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Power Query – building in checks and controls – part 1

Author: Simon Hurst

Published: 21 Apr 2023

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In the first of a three-part mini-series we are going to see how Power Query can help identify potential problems in our output tables. In part 1 we examine the importance of total checks and see how to construct them.


I’ve been working on a Power Query project for a client recently. I’m not sure that the client realised it was going to be a Power Query project at the outset but, it turned out to be the best approach in order to achieve the required degree of automation and simplicity. Given the reliance on the accuracy and structural consistency of the underlying data, it was particularly important to build in appropriate checks to identify any issues.

From beginning to end

In these circumstances, it’s good to build in a check, or series of checks, that reconcile the total value or values in the file that you start with to your final output totals. Of course, this doesn’t prove that everything is correct, there could still be misallocations or compensating errors, but it does show if something is potentially wrong somewhere in the chain of operations between input and output.
We will use a simple example of combining two files. We have the allocation of product codes to product categories in one file and total sales value by product in another. We want to use Power Query to merge the two files using the Product code as the key:

Excel spreadsheet screenshot

Our tables have been set up as Excel Tables so we can click on any cell in a Table to use the Data Ribbon tab, Get & Transform Data group, From Table/Range command to load each one into the Power Query editor. For now, we will just use the Close and Load To… command to load each query just as a Connection Only. We can then use the Get & Transform group, Get Data dropdown to choose Combine Queries, Merge:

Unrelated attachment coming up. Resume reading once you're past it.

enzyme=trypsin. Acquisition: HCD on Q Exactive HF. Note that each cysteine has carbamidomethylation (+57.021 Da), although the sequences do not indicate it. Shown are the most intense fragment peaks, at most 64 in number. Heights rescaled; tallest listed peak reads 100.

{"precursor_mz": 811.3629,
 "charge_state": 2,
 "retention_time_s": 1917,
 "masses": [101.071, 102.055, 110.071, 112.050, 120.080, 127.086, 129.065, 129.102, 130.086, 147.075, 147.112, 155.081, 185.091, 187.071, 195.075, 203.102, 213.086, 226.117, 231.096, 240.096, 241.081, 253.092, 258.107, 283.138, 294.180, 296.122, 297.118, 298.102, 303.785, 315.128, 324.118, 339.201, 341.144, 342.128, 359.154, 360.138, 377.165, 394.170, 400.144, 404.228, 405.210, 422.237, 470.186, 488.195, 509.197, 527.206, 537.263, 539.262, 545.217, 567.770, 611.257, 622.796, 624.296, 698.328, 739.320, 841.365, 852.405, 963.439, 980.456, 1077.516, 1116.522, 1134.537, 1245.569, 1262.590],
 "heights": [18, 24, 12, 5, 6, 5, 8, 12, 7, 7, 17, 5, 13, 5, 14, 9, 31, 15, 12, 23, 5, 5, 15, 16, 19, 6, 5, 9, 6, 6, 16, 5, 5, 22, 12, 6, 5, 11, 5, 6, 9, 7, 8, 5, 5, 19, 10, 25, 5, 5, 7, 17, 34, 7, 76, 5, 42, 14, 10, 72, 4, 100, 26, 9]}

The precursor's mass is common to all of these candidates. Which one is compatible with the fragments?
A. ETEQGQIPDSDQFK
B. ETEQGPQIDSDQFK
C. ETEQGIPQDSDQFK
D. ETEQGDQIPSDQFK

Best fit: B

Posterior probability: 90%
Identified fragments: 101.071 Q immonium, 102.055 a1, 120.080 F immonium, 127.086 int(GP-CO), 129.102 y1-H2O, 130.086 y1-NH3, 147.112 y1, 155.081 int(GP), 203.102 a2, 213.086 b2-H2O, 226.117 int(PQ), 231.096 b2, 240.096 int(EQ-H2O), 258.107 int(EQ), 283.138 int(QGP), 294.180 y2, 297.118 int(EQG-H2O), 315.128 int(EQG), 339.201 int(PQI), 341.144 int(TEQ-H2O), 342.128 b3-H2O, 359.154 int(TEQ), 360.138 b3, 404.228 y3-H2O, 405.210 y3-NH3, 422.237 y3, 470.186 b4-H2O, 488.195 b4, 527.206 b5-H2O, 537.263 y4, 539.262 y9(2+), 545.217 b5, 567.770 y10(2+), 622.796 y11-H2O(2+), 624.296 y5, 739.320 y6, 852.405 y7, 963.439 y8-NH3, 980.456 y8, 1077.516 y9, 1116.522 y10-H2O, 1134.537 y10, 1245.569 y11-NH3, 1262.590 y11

Excel spreadsheet screenshot

We are aiming to produce an output table that adds our sales total to our product category table, so we have set the Join Kind to: Left Outer(all from first matching from second). This will include all of the rows in our ProductCategories table, whether or not there is a matching produce code in the ProductSales Table. We can expand our ProductSales Table column to create our output table and load it to our worksheet. For demonstration purposes, we will load the output table on to the same sheet as our original tables:

Excel spreadsheet screenshot

Given that our tables are very small, and both are visible in our worksheet, we can probably see that there are issues in our output table. Adding totals for our input values and our output values, quickly confirms that our sales by category table is not giving us the same values as our original table.

In this example, our input tables are both in the worksheet, but if they were external tables that we were just linking to, it might not be so straightforward to calculate the check total for our ProductSales input table. There are different ways to achieve this in the Power Query editor, but we will just use a simple method that only requires the use of commands in the editor interface. We want to turn our input table into a table with a single cell that holds the total value of the Sales total column. We also need the full table to use in subsequent steps in creating our output table. It’s easy enough in Power Query to create a query based on an existing query. We can just right-click on the existing query and choose Reference:

Excel spreadsheet screenshot

This creates a new query with a single Source step that just refers to the existing query. Any changes to that existing query will flow through into our new query. Now that we have preserved our original query, we can turn our new query into just the total calculation that we need. We will use the Transform Ribbon tab, Group command, but we don’t actually want to group our table by anything so will click on the Advanced option and use the … button to delete the default grouping:

Excel spreadsheet screenshot

We can then set up our aggregation to Sum our Sales Total column. This gives us a Table with a single row and single column, that just contains our total:

Excel spreadsheet screenshot

Next time

So far, we have seen how Power Query can help identify that we have a problem. Next time, we will look at creating queries in Power Query that help us to reconcile our two totals.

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